Originally Posted by chookchick
I am totally at a loss as to why one would put it in the feed of their animal, chicken or other. In landscaping, I've always been told that the dust is completely inactivated when it gets wet. This would correlate well with the study that Ivan posted, saying that the insects were basically dessicated by the dust. Correct me if I'm wrong, but I believe my chickens have quite a bit of moisture in their digestive tracts!
Let me preface this by saying I am by no means a believer that DE is a useful worm preventative. (I have no evidence that it *isn't* either, but I would describe myself as "agnostic leaning towards skepticism" )
HOWEVER, that said:
Just because something seems theoretically impossible does not mean it does not happen. There are any number of things that have seemed impossible that turned out to be quite true, just b/c people misunderstood the nature of what was happening when making those 'impossible!' pronouncements. So personally, as a former research scientist, I am more swayed by good data than by theory, although theory is of course nice and can be worth considering when there *is* no good data to go on.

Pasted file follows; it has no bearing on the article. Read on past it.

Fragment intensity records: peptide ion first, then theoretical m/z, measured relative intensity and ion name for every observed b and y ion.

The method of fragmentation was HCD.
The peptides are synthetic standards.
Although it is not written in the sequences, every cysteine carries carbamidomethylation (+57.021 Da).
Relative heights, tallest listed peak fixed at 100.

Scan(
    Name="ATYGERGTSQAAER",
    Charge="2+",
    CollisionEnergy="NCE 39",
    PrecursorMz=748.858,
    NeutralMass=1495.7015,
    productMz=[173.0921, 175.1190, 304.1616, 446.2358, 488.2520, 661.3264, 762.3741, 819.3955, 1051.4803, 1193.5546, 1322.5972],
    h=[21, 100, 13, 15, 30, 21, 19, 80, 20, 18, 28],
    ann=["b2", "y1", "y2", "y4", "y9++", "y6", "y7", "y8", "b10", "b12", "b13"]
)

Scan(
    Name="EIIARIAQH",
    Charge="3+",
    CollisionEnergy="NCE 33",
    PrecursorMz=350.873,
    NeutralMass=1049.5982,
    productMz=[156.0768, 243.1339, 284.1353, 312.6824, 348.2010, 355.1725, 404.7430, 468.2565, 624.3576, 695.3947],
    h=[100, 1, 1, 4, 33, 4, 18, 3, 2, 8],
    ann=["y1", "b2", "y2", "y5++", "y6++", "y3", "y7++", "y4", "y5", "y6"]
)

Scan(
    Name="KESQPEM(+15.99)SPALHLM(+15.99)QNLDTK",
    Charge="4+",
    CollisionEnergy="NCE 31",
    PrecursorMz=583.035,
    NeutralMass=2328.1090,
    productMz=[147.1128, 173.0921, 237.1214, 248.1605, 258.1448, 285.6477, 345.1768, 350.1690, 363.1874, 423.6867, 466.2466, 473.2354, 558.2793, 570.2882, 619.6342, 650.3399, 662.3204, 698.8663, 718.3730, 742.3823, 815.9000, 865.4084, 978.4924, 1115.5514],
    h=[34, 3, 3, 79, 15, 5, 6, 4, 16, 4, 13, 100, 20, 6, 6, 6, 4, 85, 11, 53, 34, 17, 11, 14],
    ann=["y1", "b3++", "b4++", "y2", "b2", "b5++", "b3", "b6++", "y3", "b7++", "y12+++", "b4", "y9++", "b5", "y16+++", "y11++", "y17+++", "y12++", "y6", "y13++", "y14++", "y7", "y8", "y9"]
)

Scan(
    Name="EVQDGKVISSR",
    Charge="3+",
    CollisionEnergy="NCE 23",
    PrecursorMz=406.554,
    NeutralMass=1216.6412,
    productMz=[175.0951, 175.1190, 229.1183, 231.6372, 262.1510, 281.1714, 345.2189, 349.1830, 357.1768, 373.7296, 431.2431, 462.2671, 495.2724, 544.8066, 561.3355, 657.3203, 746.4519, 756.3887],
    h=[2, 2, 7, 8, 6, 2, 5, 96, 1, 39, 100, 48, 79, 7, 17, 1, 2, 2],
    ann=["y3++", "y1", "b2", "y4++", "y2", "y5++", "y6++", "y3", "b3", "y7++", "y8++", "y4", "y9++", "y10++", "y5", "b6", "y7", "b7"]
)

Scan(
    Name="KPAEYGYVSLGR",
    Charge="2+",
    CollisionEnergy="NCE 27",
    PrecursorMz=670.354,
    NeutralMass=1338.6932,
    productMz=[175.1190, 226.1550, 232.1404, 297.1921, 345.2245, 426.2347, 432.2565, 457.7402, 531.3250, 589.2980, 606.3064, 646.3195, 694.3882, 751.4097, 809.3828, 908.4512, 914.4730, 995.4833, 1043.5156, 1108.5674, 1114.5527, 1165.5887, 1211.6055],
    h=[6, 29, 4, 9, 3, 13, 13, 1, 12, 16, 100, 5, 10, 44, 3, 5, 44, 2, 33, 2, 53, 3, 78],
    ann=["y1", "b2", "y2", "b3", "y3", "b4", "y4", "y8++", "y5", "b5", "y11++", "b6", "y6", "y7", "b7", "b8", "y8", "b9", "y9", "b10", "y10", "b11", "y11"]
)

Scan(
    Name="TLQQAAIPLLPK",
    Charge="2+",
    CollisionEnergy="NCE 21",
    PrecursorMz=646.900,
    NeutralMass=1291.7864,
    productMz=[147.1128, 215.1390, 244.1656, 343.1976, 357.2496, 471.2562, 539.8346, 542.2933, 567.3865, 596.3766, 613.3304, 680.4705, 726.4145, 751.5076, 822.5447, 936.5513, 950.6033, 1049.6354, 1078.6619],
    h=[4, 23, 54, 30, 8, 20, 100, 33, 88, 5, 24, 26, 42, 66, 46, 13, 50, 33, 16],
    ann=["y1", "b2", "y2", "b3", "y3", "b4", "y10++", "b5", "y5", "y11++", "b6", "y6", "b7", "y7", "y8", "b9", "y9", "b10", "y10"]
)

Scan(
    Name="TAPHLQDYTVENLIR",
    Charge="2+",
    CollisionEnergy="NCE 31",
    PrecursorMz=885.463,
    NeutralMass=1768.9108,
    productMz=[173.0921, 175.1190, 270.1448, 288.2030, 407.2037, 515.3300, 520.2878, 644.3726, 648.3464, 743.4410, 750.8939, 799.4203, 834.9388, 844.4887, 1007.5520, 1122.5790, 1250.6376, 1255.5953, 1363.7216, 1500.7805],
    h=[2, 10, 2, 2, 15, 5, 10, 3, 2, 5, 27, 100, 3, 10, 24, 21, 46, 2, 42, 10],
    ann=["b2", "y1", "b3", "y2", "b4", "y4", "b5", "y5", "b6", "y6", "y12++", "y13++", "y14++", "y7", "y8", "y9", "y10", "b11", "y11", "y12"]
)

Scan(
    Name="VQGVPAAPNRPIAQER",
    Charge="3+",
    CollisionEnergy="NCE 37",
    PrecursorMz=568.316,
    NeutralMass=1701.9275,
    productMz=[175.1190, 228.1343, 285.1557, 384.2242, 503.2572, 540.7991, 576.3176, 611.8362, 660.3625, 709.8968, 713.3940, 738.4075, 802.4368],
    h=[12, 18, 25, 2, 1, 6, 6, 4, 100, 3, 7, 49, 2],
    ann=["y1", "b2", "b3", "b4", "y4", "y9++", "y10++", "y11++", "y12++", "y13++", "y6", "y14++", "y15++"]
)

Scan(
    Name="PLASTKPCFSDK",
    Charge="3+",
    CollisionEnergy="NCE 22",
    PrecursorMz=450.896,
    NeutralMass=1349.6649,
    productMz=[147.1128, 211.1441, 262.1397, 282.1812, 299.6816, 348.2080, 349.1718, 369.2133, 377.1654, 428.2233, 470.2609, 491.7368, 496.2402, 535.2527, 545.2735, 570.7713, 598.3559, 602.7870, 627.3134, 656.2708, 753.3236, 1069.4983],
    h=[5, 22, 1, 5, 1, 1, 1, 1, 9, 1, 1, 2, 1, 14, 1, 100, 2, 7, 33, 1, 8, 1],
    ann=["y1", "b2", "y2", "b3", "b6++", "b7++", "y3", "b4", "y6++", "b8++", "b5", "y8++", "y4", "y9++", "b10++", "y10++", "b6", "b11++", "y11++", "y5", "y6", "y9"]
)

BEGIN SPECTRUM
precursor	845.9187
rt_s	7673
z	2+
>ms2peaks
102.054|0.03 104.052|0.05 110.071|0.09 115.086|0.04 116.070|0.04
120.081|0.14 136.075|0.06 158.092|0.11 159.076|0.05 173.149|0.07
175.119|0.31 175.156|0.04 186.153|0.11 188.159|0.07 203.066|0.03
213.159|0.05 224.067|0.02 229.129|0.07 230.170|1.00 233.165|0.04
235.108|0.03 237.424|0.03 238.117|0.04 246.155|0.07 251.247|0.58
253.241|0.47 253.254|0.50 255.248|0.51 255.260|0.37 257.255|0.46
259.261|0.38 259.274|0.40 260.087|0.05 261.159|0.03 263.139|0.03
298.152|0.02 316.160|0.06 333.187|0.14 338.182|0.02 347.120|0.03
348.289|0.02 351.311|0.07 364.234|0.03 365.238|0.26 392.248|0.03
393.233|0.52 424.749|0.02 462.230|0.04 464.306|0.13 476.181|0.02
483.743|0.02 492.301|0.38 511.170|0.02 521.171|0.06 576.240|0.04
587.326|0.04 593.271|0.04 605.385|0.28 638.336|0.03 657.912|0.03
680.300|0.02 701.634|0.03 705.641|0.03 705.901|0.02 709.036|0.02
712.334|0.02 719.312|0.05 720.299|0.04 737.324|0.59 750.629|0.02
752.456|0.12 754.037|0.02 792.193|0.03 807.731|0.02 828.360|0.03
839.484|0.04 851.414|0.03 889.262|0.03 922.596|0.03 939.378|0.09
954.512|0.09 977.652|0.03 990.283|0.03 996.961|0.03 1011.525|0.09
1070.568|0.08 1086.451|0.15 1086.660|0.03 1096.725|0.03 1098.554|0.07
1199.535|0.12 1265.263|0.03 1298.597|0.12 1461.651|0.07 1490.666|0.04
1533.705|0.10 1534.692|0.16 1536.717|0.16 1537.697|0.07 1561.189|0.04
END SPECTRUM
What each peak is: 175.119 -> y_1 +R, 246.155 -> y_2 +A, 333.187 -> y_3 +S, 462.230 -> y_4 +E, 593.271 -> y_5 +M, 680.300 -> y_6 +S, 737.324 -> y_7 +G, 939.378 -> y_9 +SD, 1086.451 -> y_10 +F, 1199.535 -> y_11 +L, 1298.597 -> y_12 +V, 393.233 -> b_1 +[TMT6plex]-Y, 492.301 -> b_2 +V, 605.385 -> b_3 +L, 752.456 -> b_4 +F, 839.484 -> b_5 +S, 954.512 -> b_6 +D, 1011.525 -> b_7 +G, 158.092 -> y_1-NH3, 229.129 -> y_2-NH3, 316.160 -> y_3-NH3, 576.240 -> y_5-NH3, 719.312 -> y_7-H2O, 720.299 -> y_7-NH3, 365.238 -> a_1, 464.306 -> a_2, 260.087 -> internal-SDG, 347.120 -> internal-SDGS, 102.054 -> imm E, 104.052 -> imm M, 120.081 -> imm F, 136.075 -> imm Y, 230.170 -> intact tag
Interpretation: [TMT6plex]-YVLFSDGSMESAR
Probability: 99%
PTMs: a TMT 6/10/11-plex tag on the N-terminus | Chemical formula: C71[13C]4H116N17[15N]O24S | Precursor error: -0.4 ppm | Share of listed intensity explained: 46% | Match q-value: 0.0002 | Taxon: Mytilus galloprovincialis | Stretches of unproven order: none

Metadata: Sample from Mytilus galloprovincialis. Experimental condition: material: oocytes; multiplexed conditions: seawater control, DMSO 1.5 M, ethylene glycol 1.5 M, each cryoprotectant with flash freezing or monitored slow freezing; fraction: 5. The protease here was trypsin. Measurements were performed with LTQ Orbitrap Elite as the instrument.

One can imagine at least one mechanism by which feed-through DE could decrease worm load. As far as I can recall from invertebrate biology, many internal parasites (not all) are ingested as inactive, well-protected cysts or eggs, from which the critter "sprouts" once the cyst or egg reaches the intestinal tract. In principle, if DE were to damage the cyst or egg wall such that stomach acids could damage/dissolve the critter inside, that would have the effect of discouraging worm infestation.
Does that happen? Who knows.
I really really wish someone would do a good research-based STUDY of it. I had read somewhere that some poultry science type was wantin' to test some of these old-timey things properly; I don't remember any more than that, but it sure would be excellent to have it HAPPEN.